½*/**** Image B+ Sound A Extras C+
starring Hugh Jackman, Kate Beckinsale, Richard Roxburgh, David Wenham
written and directed by Stephen Sommers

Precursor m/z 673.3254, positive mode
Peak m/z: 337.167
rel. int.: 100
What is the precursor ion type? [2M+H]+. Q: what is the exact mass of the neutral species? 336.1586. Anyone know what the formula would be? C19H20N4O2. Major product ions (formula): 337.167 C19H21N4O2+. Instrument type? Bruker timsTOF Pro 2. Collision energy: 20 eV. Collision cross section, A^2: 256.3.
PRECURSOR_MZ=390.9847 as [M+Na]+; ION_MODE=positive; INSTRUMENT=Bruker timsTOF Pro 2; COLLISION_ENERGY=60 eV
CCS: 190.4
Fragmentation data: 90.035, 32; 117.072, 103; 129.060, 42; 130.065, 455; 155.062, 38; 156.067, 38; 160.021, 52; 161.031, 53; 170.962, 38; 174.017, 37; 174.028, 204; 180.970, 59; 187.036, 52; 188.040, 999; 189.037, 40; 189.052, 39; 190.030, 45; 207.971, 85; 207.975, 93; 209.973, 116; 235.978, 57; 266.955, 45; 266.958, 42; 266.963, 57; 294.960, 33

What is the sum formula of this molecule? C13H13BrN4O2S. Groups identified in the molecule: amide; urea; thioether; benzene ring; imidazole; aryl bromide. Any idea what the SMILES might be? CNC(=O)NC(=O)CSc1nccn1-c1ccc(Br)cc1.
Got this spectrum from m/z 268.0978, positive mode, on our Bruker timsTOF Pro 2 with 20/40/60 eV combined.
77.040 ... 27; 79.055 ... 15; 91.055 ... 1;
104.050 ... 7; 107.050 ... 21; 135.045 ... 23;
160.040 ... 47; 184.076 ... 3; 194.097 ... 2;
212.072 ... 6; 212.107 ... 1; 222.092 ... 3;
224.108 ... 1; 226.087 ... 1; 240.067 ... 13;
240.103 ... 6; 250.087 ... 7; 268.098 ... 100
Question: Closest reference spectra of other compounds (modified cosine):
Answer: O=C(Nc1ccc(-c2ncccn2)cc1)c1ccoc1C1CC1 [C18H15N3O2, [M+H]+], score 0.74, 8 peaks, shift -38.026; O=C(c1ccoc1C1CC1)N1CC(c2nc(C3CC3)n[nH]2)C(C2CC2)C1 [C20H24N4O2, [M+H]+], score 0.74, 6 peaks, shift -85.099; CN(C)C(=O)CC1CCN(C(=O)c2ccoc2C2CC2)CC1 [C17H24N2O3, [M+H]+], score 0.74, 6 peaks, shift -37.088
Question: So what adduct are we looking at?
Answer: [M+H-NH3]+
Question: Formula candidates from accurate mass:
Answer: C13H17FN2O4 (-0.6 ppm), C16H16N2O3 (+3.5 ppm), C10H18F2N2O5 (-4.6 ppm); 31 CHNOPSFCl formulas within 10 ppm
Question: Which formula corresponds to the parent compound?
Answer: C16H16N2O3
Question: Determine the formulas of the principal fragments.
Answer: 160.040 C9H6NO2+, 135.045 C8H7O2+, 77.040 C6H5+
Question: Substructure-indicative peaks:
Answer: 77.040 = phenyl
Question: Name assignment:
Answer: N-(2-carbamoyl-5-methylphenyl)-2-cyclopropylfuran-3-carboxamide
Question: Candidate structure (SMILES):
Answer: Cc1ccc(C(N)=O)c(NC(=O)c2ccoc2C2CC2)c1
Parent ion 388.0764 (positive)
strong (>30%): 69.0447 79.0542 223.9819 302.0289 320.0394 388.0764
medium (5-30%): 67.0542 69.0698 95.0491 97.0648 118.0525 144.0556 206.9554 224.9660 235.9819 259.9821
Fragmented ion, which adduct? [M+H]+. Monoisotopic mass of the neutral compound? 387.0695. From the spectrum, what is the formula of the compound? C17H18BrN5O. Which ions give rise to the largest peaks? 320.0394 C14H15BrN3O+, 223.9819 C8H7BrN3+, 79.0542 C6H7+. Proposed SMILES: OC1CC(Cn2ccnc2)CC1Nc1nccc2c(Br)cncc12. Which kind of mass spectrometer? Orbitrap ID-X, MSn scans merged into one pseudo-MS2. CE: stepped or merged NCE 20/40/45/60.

by Walter Chaw There are times now and again over the course of Stephen Sommers's unspeakable Van Helsing when the film is so brazenly bad that it threatens to be satirical--so bad that one is left to scramble to pull some sort of gestalt sense from the carnage. But it's just a mess, a cesspool of half-formed ideas and images ripped off whole from The Empire Strikes Back, Return of the Jedi, and Raiders of the Lost Ark, with Hugh Jackman reprising Wolverine from X-Men and Kate Beckinsale essentially reprising her role from Underworld. All of it's wrapped up in a cacophonous jumble of dour mattes, really (really) bad CGI, and an Alan Silvestri score that is itself a rip-off of everything that made John Williams famous (that is, Holst's "The Planets"). Way too long at just over two hours with no story to speak of justifying its length, the piece is stolen by David Wenham as a deadpan 19th century Q, Friar Carl, and grinds to a dead standstill whenever Jackman delivers one of his twenty lines, Beckinsale chimes in with a jarring non sequitur ("There's a bright side to death in Transylvania"), Shuler Hensley as Frankenstein's monster threatens to cry out "Puttin' on the Riiiitz," or Richard Roxburgh as Count Dracula vamps around like a diva in a John Waters film. If only Van Helsing were campy.